However, what probably counted most in his favor was that, "After the July 2002 Saudi delegation visit, detainee was identified by the Saudi Ministry of Interior, General Directorate of Investigations (Mabahith) as one of the seventy-seven Saudi nationals of low intelligence and law enforcement value to the US Government but of whom [sic] the Saudi Government would attempt to prosecute if transferred to their custody from JTF GTMO."
This, in turn, presumably led to the Task Force observing that, although Maj. Gen. Hood recommended him for "Continued Detention Under DoD Control," updating a similar recommendation on May 21, 2004, "If a satisfactory agreement can be reached that ensures continued detention and allows access to detainee and/or to exploited intelligence, detainee can be Transferred Out of DoD Control (TRO). A visiting Saudi delegation indicated that the Government of Saudi Arabia would be willing to take custody of detainee for possible prosecution."
Anwar Al Nurr (ISN 226, Saudi Arabia) Released December 2006
In Chapter 6 of The Guantánamo Files, I explained how Anwar al-Nurr, a teacher who was 24 years old at the time of his capture, was one of three humanitarian aid workers arrested in Pakistan without setting foot in Afghanistan. After watching TV footage of refugees fleeing to the Iranian border after the US-led invasion began, he and school principal Rashid al-Qa’id (ISN 344, see Part Six of this series), and another teacher, Wasim al-Omar (ISN 338, also see Part Six), decided to travel to the border to provide humanitarian aid. After spending a few days in Afghanistan, when they distributed money in refugee camps, they were not allowed back into Iran "due to prejudice; we were Sunni and they were Shiite." They then stayed for a month in a hotel on the border, "trying and failing multiple times" to re-enter Iran, before deciding that their only hope was to cross into Pakistan.
Al-Omar explained that when they reached the border, the police told them to "go in an unofficial way, by bribing them," but they refused because they wanted their actions to be legal. As a result, when they passed through a checkpoint, "They took my passport and that’s when [we were] put in prison for no reason." Describing his feelings about being sold, he said that he heard that the going rate was between $5,000 and $8,000 a head, and explained, "It’s a hard truth when human beings are sold and bought. That makes us go all the way back, when humans had no value. It’s a shame for all human beings in general, and all the people who believe in human rights."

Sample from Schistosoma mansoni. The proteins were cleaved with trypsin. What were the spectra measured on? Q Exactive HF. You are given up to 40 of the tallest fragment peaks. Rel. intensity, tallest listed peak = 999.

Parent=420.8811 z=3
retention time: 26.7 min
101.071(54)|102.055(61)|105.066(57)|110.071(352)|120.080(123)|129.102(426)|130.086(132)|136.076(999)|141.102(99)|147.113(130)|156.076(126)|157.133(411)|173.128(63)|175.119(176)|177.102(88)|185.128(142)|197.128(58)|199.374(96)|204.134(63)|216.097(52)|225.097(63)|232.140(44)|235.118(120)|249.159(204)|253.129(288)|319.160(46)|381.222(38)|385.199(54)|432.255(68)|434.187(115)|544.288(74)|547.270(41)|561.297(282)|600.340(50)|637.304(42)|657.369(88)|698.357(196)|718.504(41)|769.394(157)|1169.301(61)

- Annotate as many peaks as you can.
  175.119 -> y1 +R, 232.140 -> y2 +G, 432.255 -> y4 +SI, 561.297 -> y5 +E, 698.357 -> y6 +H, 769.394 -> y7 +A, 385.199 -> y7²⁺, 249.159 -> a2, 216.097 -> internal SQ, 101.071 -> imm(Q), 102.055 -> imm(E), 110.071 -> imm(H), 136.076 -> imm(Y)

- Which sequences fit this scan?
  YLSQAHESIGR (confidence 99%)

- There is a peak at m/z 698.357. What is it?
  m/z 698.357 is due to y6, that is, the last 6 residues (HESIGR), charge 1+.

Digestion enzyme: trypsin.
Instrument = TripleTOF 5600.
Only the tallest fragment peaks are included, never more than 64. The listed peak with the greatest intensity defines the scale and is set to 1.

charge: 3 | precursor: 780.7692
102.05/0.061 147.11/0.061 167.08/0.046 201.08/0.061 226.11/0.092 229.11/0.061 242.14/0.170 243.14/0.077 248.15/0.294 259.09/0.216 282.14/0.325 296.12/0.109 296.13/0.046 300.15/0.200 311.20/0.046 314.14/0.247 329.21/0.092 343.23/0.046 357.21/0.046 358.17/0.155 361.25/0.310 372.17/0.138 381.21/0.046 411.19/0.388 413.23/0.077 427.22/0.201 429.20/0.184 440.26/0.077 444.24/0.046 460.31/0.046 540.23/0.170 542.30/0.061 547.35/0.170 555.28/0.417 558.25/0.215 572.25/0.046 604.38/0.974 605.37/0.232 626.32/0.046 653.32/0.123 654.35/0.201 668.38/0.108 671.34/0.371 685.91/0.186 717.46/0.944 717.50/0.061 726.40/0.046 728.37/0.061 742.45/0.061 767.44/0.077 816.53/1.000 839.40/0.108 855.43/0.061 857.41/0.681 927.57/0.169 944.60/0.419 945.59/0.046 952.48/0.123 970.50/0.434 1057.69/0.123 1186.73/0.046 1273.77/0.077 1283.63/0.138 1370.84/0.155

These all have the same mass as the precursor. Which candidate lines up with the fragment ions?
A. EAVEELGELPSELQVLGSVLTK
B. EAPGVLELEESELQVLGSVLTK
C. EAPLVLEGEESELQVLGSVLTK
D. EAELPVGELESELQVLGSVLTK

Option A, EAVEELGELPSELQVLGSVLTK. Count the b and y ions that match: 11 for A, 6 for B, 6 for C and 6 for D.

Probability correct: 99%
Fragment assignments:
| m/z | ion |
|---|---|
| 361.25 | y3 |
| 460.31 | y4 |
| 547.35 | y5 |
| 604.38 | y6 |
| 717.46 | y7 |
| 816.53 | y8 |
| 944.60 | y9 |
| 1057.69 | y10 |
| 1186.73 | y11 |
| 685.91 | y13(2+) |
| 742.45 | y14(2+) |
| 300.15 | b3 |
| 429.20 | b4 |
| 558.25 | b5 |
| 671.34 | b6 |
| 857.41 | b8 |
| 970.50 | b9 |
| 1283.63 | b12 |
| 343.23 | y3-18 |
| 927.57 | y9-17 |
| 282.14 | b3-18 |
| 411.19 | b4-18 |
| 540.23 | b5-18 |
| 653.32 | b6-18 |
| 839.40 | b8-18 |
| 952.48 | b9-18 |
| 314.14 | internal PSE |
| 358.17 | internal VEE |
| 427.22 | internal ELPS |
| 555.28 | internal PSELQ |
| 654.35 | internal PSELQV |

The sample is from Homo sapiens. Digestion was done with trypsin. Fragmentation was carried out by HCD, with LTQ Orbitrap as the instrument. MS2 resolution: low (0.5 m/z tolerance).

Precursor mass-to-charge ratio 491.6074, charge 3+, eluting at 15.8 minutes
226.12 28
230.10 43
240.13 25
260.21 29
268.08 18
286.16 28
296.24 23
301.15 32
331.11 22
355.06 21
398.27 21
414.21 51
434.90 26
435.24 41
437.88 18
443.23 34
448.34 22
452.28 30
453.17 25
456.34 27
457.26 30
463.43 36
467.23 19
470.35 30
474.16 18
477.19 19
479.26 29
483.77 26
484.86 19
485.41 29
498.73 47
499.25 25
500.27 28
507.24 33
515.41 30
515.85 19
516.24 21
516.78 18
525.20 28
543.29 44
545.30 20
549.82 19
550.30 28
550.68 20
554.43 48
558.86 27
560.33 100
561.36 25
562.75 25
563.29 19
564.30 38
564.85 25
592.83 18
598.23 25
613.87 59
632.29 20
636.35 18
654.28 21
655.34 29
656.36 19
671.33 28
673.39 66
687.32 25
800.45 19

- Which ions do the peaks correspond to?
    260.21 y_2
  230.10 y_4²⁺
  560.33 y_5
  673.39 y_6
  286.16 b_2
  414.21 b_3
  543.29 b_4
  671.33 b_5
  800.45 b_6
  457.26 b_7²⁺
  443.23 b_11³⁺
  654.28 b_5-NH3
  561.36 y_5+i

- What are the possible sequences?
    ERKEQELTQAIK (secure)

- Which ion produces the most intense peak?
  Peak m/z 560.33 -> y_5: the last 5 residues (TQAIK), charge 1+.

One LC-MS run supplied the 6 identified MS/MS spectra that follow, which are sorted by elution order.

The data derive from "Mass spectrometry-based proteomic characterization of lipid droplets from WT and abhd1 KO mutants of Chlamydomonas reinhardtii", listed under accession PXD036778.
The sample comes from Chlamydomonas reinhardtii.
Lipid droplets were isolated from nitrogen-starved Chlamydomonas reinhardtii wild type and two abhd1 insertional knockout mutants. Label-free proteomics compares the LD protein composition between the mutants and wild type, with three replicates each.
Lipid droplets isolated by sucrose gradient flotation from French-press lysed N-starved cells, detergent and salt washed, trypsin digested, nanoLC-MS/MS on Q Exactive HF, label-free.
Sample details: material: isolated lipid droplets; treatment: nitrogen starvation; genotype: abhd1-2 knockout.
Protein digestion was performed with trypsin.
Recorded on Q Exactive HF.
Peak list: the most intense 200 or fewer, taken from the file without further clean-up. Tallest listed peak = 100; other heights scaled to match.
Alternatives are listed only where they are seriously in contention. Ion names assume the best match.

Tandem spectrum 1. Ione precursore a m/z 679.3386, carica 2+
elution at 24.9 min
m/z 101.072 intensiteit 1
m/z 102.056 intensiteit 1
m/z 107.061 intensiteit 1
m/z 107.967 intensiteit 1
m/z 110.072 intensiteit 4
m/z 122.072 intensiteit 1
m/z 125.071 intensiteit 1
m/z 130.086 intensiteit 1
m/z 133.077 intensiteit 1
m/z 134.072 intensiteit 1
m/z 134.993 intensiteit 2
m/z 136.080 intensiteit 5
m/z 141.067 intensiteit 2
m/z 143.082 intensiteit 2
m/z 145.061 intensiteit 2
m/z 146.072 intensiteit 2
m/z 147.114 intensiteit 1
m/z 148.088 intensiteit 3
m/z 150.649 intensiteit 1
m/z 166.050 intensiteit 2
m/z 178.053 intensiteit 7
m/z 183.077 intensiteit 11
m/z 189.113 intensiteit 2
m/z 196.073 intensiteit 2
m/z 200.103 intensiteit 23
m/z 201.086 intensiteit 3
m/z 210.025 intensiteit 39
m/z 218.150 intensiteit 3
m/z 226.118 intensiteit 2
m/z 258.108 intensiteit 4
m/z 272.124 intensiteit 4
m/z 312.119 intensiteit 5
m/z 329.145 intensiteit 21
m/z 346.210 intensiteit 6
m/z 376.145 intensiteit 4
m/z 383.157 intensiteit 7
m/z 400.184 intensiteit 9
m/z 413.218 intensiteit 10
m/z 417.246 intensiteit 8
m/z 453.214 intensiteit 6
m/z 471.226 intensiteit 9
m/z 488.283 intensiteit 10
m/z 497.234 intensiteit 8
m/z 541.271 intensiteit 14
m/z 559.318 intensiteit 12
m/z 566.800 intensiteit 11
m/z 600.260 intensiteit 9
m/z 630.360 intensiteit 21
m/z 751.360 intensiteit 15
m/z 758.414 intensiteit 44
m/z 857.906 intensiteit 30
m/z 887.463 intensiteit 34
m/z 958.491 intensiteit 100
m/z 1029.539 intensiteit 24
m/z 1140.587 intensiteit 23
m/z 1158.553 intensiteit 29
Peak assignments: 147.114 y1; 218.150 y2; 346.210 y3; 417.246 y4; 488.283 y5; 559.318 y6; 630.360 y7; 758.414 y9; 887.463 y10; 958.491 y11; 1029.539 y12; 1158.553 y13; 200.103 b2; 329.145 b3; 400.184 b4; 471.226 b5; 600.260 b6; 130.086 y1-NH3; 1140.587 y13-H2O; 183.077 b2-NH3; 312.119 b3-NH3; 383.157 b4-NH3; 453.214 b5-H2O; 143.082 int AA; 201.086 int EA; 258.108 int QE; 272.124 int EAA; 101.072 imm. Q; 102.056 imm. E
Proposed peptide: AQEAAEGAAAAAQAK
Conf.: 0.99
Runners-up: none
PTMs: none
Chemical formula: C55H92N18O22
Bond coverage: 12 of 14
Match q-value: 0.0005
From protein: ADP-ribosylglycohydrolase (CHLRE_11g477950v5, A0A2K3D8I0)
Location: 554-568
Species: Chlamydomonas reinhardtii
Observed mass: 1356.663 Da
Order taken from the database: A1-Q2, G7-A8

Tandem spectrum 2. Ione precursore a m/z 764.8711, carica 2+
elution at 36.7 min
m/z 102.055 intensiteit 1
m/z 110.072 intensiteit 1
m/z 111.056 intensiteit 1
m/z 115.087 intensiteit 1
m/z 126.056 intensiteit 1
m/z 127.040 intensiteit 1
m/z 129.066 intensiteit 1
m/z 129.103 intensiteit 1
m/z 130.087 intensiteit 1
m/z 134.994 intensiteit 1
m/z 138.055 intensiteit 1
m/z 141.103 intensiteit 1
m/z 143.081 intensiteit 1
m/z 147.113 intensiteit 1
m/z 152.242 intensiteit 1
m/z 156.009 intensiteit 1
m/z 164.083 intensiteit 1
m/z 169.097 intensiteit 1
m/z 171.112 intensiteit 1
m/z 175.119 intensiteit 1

In the documents released by WikiLeaks in April 2011, the file relating to al-Nurr was a "Recommendation for Continued Detention Under DoD Control (CD)," dated April 28, 2006, in which he was identified as Anwar al-Nur and Anwar al-Shammeri, and it was noted that he was born in November 1969, and, if this was correct, was therefore not 24 years old when he was seized, but 32 years old. It was also noted that, in common with many of the prisoners, he had latent TB," and it was also noted that he had "a hernia repair and nose surgery, both prior to detainment," and that, in Guantánamo, he was being "followed by psychiatry for adjustment disorder," and he "went on a hunger strike in September 2005." Elsewhere, it was stated that he "participated in the July and August to September total voluntary fasts," and, on August 13, 2005, "turned in all of his comfort items declaring, 'I want to live like my brothers,’ referring to the non-compliant detainees in Camps 2/3."
In telling his story, the Joint Task Force noted that he "graduated from the Islamic University of Medina, SA, in 1994 and taught religion in Al-Jawf, SA" until 1997, when he "left teaching and went to work in an administrative position at the AI-Jawf Board of Education," until, in 2000, he "took a leave of absence to travel to Afghanistan (AF) to do charity work."
Al-Nurr said that, in July 2001, after meeting Ziyad al-Harbi, a humanitarian aid worker in his hometown, who worked with the organization Al-Ighatha ("Aid," in Arabic, and almost certainly Al-Wafa, the Saudi charity regarded as a front for terrorism, although this was never proved), he confided in this man that he had "decided to take a leave of absence from his job and travel abroad to do charity work in accordance with the mandates of the Koran." This man told him about his work as an Al-Ighatha volunteer, and he decided to go to Khost, in Afghanistan, to volunteer on behalf of Al-Ighatha In October 2001, traveling with al-Harbi and two other friends, identified as Otaibi (not identified further) and Wasem (presumably Wasim al-Omar).